A sixty-three-count superseding indictment in a conspiracy to defraud the IRS was unsealed December 23. The indictment alleges that Primetime Tax Services Inc. was a tax return preparation business with three storefronts in the Minneapolis area.
Rathana Ung, the former director and officer of Lim's Income Tax and Lim's Tax, Inc., was sentenced to twelve months and a day imprisonment, one year of supervised release, and ordered to pay $103,736 in restitution to the IRS.
Gary Mach was sentenced to sixteen months in prison, two months of house arrest, and eighteen months of probation and ordered to pay $270,725 in restitution to the IRS after previously pleading guilty to conspiracy to defraud the United States.
Chicago lawyer Gary J. Stern designed at least three tax-fraud schemes that helped hundreds of customers falsely claim over $16 million in improper tax credits and avoid paying income tax on at least $3.4 million.
Vernon Harrison of Montgomery, Alabama, was sentenced to 111 months in prison, three years of supervised release, and ordered to pay $82,791 restitution for his role in a stolen identity refund fraud scheme. Harrison is a former US Postal Service mail carrier.
Randolph Scott of Doylestown, Pennsylvania, an attorney whose practice included estate and probate matters, was charged by Indictment on October 3, 2013, with defrauding a client's estate of more than $1.7 million.
A massive case of organized tax and bank fraud culminated September 26 with the unsealing of four federal grand jury indictments accusing fifty-five people of participating in one or more illicit schemes, including the theft of more than 2,000 identities that were used to claim more than $20 million in bogus IRS tax refunds.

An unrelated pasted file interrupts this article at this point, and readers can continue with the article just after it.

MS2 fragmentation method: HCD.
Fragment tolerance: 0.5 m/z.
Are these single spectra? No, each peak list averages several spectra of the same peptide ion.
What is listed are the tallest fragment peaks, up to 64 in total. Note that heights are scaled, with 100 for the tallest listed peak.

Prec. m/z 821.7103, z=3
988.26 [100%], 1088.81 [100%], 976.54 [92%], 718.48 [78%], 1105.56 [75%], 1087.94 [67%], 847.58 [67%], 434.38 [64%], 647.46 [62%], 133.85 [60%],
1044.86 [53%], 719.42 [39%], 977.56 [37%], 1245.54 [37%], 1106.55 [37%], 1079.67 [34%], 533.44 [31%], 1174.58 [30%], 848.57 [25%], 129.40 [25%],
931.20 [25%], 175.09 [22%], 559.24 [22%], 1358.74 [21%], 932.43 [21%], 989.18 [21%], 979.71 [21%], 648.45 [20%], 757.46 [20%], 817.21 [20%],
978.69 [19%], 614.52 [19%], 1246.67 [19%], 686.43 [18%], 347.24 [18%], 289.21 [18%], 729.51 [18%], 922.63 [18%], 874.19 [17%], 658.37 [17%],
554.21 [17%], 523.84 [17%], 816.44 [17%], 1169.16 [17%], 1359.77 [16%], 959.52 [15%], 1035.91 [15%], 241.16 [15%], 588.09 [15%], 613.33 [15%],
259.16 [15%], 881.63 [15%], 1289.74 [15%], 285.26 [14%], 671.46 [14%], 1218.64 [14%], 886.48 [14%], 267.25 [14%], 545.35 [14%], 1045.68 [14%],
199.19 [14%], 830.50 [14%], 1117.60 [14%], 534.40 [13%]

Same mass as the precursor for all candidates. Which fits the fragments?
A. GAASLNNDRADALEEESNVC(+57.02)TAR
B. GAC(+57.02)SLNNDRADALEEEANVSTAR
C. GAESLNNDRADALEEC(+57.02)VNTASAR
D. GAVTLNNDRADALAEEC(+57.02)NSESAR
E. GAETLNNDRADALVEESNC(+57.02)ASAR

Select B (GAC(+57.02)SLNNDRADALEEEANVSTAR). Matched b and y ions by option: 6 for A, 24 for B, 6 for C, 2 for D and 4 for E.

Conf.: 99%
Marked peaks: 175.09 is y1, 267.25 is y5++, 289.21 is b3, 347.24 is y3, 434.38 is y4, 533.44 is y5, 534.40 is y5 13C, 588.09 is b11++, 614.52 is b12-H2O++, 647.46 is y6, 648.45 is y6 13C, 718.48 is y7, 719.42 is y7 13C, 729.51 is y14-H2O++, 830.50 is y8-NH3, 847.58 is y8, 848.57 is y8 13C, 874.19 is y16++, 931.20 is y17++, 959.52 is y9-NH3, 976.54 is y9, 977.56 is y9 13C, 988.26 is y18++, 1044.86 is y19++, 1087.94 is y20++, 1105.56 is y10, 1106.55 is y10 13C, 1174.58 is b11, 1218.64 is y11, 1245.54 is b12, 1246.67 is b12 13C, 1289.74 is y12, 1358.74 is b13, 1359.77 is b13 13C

A New York man admitted his role in one of the largest credit card fraud schemes ever charged by the Justice Department. He and a coconspirator caused more than $200 million in confirmed losses to businesses and financial institutions.
Beth Ann Pettyjohn of Englewood, Colorado, was sentenced to serve twenty-eight months in federal prison for failure to pay over employment tax. The judge also ordered her to pay $4,669,532.05 in restitution to the IRS as well as a $25,000 fine.
A couple from Iowa and a Las Vegas accountant were charged September 11 with conspiring to defraud the IRS of more than $700,000 by allegedly using nominee corporations and bank accounts to hide their income and other assets.
David Haigler, who pleaded guilty in US District Court for the Middle District of Alabama September 5, 2013, to one count of theft of public funds and to one count of passing US Treasury checks with forged endorsements, faces twenty years in prison.
Mark Goldberg, a Bronx-based tax preparer, pled guilty to charges related to his participation in a scheme to file fraudulent tax returns on behalf of numerous clients, falsely claiming more than $7 million in bogus deductions, including school tuition credits and expenses.
A former Washington State real estate developer and his long-time girlfriend were convicted August 4 on twenty-five counts of tax evasion and false statements related to their scheme to avoid paying taxes on more than $23 million in income.
The Justice Department and IRS announced that John T. Hoang of Virginia pleaded guilty in federal district court in Washington, DC, to willfully aiding and assisting in the preparation of false income tax returns for tax year 2004.
A Texas man, who was arrested in an airport while attempting to flee the country, was indicted in the Central District of California in a multimillion-dollar identity theft and tax refund fraud scheme. If convicted, he faces a statutory maximum sentence of at least seventy-five years in federal prison.
A New Jersey man, who coowns and operates a wholesale merchandise business in New York selling adult paraphernalia, was sentenced to nineteen months in prison for concealing more than $1.2 million in income in various domestic and foreign bank accounts.
A California man admitted that for tax years 2007 and 2008, he failed to report approximately $1,843,847 of income, resulting in an additional tax due and owing to the government of approximately $516,277. He faces a five-year prison sentence.
A Washington man who advised and assisted others in a common tax fraud scheme, was sentenced June 14 in US District Court in Tacoma to ninety-seven months in prison and three years of supervised release.